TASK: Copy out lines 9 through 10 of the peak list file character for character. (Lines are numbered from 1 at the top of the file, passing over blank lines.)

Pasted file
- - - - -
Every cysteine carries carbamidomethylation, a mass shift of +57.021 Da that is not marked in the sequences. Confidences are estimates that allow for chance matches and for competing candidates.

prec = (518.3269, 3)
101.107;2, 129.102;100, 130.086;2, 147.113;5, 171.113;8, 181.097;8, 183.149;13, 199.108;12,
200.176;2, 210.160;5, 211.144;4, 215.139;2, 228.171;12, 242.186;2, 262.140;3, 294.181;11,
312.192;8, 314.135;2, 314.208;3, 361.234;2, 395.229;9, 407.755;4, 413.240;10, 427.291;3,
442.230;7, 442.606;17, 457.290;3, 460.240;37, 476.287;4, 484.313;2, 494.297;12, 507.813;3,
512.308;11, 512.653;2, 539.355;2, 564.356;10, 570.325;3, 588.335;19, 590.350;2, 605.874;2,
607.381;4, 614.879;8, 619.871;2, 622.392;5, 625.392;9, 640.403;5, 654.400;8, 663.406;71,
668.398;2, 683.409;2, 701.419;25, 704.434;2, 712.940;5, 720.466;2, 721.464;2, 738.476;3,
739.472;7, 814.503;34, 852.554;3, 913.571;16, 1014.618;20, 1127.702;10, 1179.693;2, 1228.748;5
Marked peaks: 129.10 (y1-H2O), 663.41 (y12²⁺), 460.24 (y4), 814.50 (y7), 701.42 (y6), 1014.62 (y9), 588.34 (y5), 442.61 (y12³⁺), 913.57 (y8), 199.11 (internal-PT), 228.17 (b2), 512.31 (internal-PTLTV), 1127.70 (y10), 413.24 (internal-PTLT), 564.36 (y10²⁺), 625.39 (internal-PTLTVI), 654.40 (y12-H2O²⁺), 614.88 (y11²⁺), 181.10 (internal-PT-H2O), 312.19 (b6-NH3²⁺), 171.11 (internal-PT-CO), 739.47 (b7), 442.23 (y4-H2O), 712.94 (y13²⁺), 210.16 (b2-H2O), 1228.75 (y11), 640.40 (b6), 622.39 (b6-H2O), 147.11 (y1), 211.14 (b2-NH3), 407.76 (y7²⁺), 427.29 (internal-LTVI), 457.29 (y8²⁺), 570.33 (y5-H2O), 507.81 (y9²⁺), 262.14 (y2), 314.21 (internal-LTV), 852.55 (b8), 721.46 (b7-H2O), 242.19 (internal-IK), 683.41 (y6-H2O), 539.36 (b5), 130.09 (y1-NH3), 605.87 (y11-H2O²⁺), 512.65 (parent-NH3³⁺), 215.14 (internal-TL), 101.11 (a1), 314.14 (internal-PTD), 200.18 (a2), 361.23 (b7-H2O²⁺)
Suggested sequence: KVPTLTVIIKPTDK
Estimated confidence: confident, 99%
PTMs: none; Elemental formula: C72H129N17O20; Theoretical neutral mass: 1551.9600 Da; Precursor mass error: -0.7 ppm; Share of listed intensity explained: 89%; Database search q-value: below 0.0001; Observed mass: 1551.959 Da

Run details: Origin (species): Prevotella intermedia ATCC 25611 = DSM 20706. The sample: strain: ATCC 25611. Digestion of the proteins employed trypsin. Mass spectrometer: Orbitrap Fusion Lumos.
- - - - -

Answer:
668.398;2, 683.409;2, 701.419;25, 704.434;2, 712.940;5, 720.466;2, 721.464;2, 738.476;3,
739.472;7, 814.503;34, 852.554;3, 913.571;16, 1014.618;20, 1127.702;10, 1179.693;2, 1228.748;5